In some high-quality materials, like graphene, electrons can travel micron distances without scattering, improving the conductivity by orders of magnitude. This so-called ballistic regime, imposes the maximum possible conductance for any normal metal, which is defined by the Landauer-Buttiker formalism.

Appearing today in Nature Physics (“Superballistic flow of viscous electron fluid through graphene constrictions”), researchers at The University of Manchester, in collaboration with theoretical physicists led by Professor Marco Polini and Professor Leonid Levitov, show that Landauer’s fundamental limit can be breached in graphene. Even more fascinating is the mechanism responsible for this.

Last year, a new field in solid-state physics termed ‘electron hydrodynamics’ generated huge scientific interest. Three different experiments, including one performed by The University of Manchester, demonstrated that at certain temperatures, electrons collide with each other so frequently they start to flow collectively like a viscous fluid.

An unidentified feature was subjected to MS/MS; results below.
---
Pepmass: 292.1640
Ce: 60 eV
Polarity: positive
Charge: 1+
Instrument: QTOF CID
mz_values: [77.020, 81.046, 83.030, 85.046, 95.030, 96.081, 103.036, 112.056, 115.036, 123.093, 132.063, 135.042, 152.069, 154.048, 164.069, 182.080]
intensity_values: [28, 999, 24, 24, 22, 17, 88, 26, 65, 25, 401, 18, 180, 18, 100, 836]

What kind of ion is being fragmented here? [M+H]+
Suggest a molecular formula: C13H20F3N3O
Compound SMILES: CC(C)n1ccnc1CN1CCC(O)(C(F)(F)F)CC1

The new research demonstrates that this viscous fluid is even more conductive than ballistic electrons. 

The result is rather counter-intuitive, since typically scattering events act to lower the conductivity of a material, because they inhibit movement within the crystal. However, when electrons collide with each other, they start working together and ease current flow.

This happens because some electrons remain near the crystal edges, where momentum dissipation is highest, and move rather slowly. At the same time, they protect neighbouring electrons from colliding with those regions. Consequently, some electrons become super-ballistic as they are guided through the channel by their friends.